Air circulators produce a vortex of air that cools the occupants of a room and provides effective air circulation without buffeting airflow. Fans produce columns of air that blows relatively strongly over occupants directly before/below them. For both, cooling is via convection and evaporative cooling.
Difference Between Air Circulators and Fans: Overview
Both air circulators and fans utilize evaporative and convective cooling to provide a cooling sensation.
A normal fan exerts its cooling influence on anyone directly in the fan’s path. An air circulator does this too, but its air distribution capabilities make it better able to eliminate stale air and hot and cold air pockets in the room in general.
In other words, a fan prioritizes directed airflow while an air circulator prioritizes widespread distribution of airflow.
What is an Air Circulator?
An air circulator is a device that moves the air around in a room so that the hot and cold layers of air can mix.
How Does It Work
An air circulator looks very similar to a box or pedestal fan. Their structure includes blades, a base, a cage around the base, as well as inner mechanical and wired components. Because of their similarities in design, you may not be able to distinguish between a fan and an air circulator.
The difference between the two lies in how they push air through the device and through the room they are in.
In an air circulator, the air is taken into the circulator through a small inlet at the back of the device. Then, the air is forced through the device by a variable-speed motor and fan and is then dispelled as a rotating and widening stream of fast-moving air, creating a breeze that spreads through the whole room.
This mixing and circulation mean that warm air that has risen and cool air that has sunk to the bottom of a room are mixed together. This eliminates hot and cold pockets of air in the room and also combats stale and stagnant air.
Cooling Mechanism and Effectiveness
The cooling mechanism of an air circulator is facilitated by the breeze created by the air circulator. This breeze promotes evaporative (reliant on sweat) and convective cooling.
When air is blown onto the skin, it accelerates the evaporation of moisture from the skin. With more moisture being evaporated, more heat is lost from the body because evaporation is endothermic, meaning heat is used up in the process. In this case, the body loses heat, and the water gains it.
Faster evaporative cooling leads to more body heat loss, which leads to a cooling sensation.
Convective cooling is not reliant on the presence of sweat. Our bodies have a thin layer of trapped air on the surface of the skin, which is heated. The air moving over skin as a result of the air circulator’s action carries the heat held against the skin away. It is then replaced by more body heat, which lowers our internal temperatures.
So, air circulators can cool people, but can they actually cool a room? Technically, the answer is that they cannot.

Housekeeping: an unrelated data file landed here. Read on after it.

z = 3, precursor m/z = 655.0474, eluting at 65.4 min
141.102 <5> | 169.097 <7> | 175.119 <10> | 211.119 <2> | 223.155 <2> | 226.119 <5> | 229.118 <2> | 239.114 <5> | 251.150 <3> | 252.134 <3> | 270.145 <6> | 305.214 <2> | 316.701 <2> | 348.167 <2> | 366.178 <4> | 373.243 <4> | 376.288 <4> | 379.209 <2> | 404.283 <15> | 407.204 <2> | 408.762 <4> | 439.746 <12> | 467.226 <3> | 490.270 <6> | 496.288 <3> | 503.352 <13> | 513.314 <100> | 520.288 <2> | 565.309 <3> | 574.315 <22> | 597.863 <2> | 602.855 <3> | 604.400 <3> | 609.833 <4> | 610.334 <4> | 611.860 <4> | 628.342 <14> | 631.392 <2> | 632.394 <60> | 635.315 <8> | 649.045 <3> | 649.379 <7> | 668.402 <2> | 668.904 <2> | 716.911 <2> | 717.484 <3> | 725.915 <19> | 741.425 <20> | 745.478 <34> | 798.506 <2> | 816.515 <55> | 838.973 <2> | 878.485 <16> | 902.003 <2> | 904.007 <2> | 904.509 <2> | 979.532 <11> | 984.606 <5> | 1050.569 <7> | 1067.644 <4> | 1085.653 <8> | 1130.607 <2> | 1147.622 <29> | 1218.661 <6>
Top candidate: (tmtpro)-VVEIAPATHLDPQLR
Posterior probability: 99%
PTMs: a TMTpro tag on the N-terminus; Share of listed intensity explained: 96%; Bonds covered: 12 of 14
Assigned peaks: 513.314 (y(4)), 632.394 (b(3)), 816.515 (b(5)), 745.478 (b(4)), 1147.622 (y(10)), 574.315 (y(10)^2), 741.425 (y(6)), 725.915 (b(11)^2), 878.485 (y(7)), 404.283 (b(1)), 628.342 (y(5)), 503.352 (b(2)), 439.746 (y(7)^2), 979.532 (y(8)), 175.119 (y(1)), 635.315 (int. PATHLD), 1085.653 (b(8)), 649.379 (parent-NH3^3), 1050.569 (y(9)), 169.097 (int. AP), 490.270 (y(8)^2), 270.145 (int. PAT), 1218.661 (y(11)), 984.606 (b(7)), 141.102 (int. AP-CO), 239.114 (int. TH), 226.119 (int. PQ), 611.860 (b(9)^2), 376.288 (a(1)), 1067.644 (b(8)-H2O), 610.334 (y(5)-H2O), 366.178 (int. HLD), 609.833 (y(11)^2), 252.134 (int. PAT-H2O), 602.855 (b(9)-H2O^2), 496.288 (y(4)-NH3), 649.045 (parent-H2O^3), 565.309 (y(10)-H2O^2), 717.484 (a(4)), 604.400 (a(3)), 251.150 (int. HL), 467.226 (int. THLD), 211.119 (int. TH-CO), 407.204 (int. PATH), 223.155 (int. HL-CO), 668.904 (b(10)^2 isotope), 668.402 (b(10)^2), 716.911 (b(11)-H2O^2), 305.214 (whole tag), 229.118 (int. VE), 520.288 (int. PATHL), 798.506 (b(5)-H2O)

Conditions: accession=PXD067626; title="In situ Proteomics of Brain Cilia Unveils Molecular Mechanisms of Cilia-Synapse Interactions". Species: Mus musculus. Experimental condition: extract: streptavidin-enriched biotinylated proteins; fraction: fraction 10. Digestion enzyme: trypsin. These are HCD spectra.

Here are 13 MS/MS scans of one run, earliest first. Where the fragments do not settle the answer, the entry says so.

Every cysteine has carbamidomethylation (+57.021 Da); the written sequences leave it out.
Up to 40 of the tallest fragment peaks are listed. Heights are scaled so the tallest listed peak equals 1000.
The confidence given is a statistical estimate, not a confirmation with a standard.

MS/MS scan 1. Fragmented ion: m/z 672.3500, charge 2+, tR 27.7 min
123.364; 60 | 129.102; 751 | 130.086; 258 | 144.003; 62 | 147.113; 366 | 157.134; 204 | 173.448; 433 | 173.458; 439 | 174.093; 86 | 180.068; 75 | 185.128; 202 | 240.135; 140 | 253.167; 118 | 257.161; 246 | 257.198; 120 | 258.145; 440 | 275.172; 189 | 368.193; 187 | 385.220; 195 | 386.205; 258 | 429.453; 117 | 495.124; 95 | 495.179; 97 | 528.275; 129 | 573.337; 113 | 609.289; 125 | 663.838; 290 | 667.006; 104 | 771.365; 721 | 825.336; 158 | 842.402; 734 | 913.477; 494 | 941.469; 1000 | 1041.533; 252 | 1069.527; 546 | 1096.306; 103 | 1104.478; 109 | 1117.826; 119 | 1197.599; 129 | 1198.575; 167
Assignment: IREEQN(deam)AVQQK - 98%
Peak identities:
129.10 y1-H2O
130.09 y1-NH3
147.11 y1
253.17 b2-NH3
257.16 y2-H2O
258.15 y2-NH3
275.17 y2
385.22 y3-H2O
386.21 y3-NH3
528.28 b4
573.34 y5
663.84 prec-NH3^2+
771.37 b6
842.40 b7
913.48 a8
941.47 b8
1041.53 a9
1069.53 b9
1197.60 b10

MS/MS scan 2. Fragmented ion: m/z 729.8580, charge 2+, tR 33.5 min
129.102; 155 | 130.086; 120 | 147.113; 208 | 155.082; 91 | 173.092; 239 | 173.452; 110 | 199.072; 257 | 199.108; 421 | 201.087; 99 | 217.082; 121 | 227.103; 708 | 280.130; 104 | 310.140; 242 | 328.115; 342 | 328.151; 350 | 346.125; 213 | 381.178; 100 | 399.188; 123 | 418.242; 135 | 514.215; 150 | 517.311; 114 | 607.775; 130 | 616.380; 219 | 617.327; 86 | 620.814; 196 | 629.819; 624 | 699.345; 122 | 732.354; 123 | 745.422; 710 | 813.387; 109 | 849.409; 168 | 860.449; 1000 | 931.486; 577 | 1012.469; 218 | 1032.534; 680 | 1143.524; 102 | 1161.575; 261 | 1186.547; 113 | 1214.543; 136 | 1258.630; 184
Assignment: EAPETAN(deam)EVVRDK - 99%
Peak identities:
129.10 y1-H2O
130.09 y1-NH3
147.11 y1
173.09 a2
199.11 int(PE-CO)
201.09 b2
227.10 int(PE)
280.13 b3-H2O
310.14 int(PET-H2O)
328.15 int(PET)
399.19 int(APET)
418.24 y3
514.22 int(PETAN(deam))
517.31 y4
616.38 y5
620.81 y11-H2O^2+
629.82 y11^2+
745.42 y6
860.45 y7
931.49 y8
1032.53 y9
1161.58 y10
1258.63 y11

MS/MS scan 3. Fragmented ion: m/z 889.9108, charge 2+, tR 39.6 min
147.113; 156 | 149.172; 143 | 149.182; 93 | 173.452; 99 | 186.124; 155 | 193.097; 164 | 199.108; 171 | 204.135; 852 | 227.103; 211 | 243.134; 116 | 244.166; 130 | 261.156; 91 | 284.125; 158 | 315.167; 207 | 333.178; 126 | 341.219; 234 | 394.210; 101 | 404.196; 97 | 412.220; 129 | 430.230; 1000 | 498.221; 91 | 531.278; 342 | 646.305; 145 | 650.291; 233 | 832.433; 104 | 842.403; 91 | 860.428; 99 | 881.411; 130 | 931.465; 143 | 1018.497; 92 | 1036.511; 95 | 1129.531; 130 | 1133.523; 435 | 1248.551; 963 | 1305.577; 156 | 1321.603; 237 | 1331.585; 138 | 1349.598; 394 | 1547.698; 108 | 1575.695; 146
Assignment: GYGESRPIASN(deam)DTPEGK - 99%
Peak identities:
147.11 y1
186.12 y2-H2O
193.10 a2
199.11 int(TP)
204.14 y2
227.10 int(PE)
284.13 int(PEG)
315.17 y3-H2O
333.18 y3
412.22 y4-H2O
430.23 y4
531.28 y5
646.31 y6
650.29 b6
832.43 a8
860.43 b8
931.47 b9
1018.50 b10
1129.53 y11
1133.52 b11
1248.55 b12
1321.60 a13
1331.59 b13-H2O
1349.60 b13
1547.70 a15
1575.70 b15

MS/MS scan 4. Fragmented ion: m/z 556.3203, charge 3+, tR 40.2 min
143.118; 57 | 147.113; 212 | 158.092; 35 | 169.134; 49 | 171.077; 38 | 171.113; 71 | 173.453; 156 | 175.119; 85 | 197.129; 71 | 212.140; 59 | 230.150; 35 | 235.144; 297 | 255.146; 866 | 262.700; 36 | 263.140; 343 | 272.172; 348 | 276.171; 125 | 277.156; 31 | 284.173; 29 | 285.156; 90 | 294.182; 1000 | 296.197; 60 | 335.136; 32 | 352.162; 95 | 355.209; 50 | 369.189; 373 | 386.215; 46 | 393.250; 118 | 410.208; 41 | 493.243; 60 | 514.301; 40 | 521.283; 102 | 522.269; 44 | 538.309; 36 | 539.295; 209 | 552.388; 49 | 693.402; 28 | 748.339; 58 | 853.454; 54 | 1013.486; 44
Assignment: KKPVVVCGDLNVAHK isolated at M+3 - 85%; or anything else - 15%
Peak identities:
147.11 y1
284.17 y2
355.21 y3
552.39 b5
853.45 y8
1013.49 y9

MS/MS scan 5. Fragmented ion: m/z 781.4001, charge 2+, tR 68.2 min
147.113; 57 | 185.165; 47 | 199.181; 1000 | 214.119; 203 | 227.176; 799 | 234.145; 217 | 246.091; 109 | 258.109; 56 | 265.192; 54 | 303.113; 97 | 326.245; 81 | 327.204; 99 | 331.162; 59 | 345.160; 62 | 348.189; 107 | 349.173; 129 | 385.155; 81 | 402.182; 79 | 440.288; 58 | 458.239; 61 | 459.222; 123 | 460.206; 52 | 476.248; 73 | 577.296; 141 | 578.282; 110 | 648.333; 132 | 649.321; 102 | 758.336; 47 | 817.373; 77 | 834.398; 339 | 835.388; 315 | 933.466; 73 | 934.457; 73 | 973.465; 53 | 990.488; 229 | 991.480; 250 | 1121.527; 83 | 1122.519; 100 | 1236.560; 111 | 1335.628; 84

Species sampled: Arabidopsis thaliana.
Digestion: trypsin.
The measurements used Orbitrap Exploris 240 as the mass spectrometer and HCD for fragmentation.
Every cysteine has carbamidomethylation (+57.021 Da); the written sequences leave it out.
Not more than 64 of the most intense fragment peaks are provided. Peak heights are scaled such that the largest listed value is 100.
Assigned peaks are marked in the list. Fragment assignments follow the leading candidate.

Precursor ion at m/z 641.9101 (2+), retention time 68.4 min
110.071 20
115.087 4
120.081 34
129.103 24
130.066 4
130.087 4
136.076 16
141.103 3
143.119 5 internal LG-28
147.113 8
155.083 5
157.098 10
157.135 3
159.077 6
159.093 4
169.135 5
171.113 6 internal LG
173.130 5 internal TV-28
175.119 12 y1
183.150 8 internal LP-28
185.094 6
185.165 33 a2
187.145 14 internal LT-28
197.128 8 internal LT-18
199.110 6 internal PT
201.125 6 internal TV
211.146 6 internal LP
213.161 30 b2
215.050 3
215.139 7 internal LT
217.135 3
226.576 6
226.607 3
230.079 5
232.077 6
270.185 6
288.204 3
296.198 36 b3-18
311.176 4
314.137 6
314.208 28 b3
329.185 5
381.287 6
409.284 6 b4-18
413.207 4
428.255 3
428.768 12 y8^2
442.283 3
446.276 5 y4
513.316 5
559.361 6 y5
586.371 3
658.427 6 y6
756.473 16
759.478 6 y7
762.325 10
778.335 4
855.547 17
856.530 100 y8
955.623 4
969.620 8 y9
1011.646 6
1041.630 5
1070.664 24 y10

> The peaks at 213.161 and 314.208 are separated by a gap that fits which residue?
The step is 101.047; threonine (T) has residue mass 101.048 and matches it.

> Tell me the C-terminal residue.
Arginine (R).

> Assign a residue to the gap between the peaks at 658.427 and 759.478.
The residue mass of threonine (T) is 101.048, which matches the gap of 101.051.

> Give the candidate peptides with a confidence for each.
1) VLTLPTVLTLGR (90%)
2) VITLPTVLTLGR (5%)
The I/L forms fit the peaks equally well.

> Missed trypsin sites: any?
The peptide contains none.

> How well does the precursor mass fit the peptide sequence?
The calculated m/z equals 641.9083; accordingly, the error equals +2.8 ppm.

Cooling a room would mean a decrease in temperature, which an air circulator cannot achieve.
Even though hot and cold air pockets are redistributed, the overall air temperature or the amount of heat energy present in the room does not change. It’s just that this heat energy is more evenly distributed and can be perceived as being cooler, irrespective of where you are in the room.
This perception in addition to the cooling effect described above, makes the air circulator quite effective at its job.
Most customers that use air circulators are happy with their cooling capacity. Companies even claim that you can turn your thermostats up 5 ℉ in the summer and achieve the same comfortable environment in your home without relying on your dollar-guzzling air conditioner.
Customer reports of noise levels can depend on the product as well as the customer’s sensitivity to sound.
Air circulators with adjustable speed settings are good for managing noise levels, but if the one you buy is not adjustable, you may be stuck with the single noise level you have.
As far as personal sensitivity, for some, an air circulator’s noise level can be pleasant white noise and for others, this sound can be irritating and loud.
The general consensus around air circulators is that they are quieter than fans but this can vary by speed, model, and brand.
Although air circulators are certainly not impossible to find, they are overall less widely used and available than fans. The brands, size, shape, and color are also more limited.
Cost and Running Cost
Most air circulators cost anywhere from $17 to $100 to purchase and they cost very little to run, using only 30-50 Watts of power on average. For 9 hours a day for a month, the cost is approximately $1.35 for an air circulator.
What is a Fan?
A fan is a device that creates a breeze with its spinning blades. This breeze is meant to cool those who stand where it is blowing.
How Does It Work
Because there are a variety of kinds of fans, including ceiling, standing, box, and more, the mechanics of fans can vary by type.
For each type of fan, though, there are blades that facilitate air movement. These blades are angled or pitched so that they can create a concentrated column of air that is pushed downward when the fan is in summer mode. More blades do not necessarily mean more air movement but larger blades do (this doesn’t mean that larger blades are more efficient, though).